Luke 1:13 But the angel said to him, “Do not be afraid, Zacharias, for your petition has been heard, and your wife Elizabeth will bear you a son, and you will give him the name John. 14 You will have joy and gladness, and many will rejoice at his birth. 15 For he will be great in the sight of the Lord; and he will drink no wine or liquor, and he will be filled with the Holy Spirit while yet in his mother’s womb. 16 And he will turn many of the sons of Israel back to the Lord their God. 17 It is he who will go as a forerunner before Him in the spirit and power of Elijah, to turn the hearts of the fathers back to the children, and the disobedient to the attitude of the righteous, so as to make ready a people prepared for the Lord.” (Luke 1:13ff alluding to Micah 4:5-6; 3:1: Is. 40:3ff).
When John is born, inspired of God, Zacharias, once-still tongued, now breaks forth confirming Gabriel’s previous announcement: “You my son will be a prophet of the Most High because you will go before the Lord to prepare his ways—to give his people knowledge of salvation by the forgiveness of their sins” (Luke 1:76-77).
Luke’s intentions are clear here. Both the angel Gabriel and the priest Zacharias are announcing and prophesying that Zacharias’ son, John, is Isaiah 40’s “crying voice,” as well as, Malachi 3’s “messenger” and Malachi 4’s “Elijah” who will go before the Lord to prepare God’s people for the Lord’s appearing and his salvation or deliverance via the forgiveness from their sins.
In addition, Zacharias ties THIS “salvation” or deliverance to not only to the rescue provision of Yah’s ancient covenant with Israel (vv. 71-74; Deut. 30) but this “national” salvation or deliverance for God’s people comes through a “horn” or “strength” arising from  “the house (or line) of (King) David”  (v. 69) who will deliver God’s people from “our enemies and the hand of all who hate us”  (vv. 71, 74).
Several looming considerations arise from John’s birth: 1) Is Yah God about to nationally save or deliver his people from their oppressors, in this case, Rome, and 2) what is the role of the people’s release or “forgiveness” from their sins within this salvation? 3) Is this both an imminent national salvation being offered to God’s people predicated upon a national repentance and forgiveness, or something more going on here, because otherwise, from Zacharias’ prophesy, one would assume both a national forgiveness and national salvation? Now how the individual plays his or her role within this national forgiveness and salvation is yet another matter to consider. For example, how many people, or what percentage of the population does it take to quantify God’s people as having “fathers’ hearts turned back to their children and children’s hearts turned back to their fathers” presumably, in a study, teaching and learning of her covenant with Yah God once again (Mal. 4:5-6; Luke 1:13-17; Deut. 6:4ff)?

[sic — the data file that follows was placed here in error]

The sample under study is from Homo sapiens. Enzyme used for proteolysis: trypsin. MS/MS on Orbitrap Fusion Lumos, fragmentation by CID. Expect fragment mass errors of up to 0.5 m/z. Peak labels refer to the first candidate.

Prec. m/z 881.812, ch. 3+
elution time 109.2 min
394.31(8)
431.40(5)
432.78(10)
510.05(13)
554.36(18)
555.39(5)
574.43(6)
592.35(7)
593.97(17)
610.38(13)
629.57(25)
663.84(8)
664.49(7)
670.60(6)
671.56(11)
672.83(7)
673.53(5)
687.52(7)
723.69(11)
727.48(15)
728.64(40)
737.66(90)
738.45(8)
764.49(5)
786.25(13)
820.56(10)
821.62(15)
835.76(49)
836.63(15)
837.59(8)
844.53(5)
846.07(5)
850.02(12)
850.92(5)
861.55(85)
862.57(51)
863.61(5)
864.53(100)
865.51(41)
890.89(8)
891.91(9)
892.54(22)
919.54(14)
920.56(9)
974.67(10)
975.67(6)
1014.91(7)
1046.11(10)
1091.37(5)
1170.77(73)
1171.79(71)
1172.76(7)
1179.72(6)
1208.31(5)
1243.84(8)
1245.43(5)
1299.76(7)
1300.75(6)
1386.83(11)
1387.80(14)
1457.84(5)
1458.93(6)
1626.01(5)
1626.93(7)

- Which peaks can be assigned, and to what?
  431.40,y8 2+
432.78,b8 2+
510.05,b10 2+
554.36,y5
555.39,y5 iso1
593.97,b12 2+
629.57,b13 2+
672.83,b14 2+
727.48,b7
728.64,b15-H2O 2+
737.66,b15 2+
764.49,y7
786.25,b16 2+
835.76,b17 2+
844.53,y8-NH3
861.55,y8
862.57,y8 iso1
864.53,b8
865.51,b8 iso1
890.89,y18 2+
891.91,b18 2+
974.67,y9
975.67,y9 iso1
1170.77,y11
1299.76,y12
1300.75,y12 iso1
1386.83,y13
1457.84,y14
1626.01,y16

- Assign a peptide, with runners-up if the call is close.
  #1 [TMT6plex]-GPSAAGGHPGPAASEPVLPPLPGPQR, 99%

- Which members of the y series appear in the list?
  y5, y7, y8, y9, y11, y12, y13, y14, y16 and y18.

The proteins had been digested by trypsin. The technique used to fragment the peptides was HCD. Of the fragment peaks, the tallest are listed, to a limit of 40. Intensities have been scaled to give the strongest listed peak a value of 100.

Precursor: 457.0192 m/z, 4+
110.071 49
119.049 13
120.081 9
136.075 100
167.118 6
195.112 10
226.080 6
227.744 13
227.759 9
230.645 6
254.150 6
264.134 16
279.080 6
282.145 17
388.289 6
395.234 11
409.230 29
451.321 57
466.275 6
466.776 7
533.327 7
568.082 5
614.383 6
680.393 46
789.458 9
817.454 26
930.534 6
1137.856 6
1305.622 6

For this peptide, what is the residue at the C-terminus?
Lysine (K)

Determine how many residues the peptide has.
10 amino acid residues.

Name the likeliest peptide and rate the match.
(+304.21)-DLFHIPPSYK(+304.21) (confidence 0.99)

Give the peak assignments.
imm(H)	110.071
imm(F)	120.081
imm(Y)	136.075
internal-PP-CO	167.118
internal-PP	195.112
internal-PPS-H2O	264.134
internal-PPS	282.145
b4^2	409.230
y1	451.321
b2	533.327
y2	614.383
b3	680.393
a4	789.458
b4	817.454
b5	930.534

Parts VII and XI: Zacharias’ Son, John the Baptist, Fulfills the Ancient Prophesies in Preparation of the LORD’s Coming Deliverance…
All four gospel writers, along with Jesus himself, confirm that a generation later when Zacharias’ son John begins to preach repentance, confession and baptism in preparation for the LORD’s coming forgiveness and salvation, he is fulfilling the ancient OT prophesies of Isaiah and Malachi (Matt. 3:1ff; 11:2ff; 17:9ff; Mark 1:1ff; Luke 1:13ff; 3:1ff; John 1:18ff). What do those prophecies teach specifically?
John the Baptist, El Greco

John the Baptist, El Greco

Malachi writes: “I am going to send My messenger, and he will clear the way before Me” (Mal. 3:1) and “Behold, I am going to send you Elijah the prophet before the coming of the great and terrible day of the LORD. He will restore the hearts of the fathers to their children and the hearts of the children to their fathers, so that I will not come and strike the land with a curse.” Mal. 4:5-6.
(No doubt, a thousand years after Yah and Israel ratified their covenant together at Sinai after her exodus out of Egypt, Malachi has provisions of that covenant in mind…See the Book of Deuteronomy.)
“Comfort, O comfort My people,” says your God. “Speak kindly to Jerusalem;
and call out to her, that her warfare has ended, 
that her iniquity has been removed,
 that she has received of the Lord’s hand 
double for all her sins.” A voice is calling, “Clear the way for the Lord in the wilderness; 
make smooth in the desert a highway for our God.” Is. 40:1-3.
(Three hundred years before Malachi’s Old Testament ending prophecy, the prophet Isaiah, alluding to the same covenant provisions, speaks of both Yah’s forgiveness and reconciliation with Jerusalem.)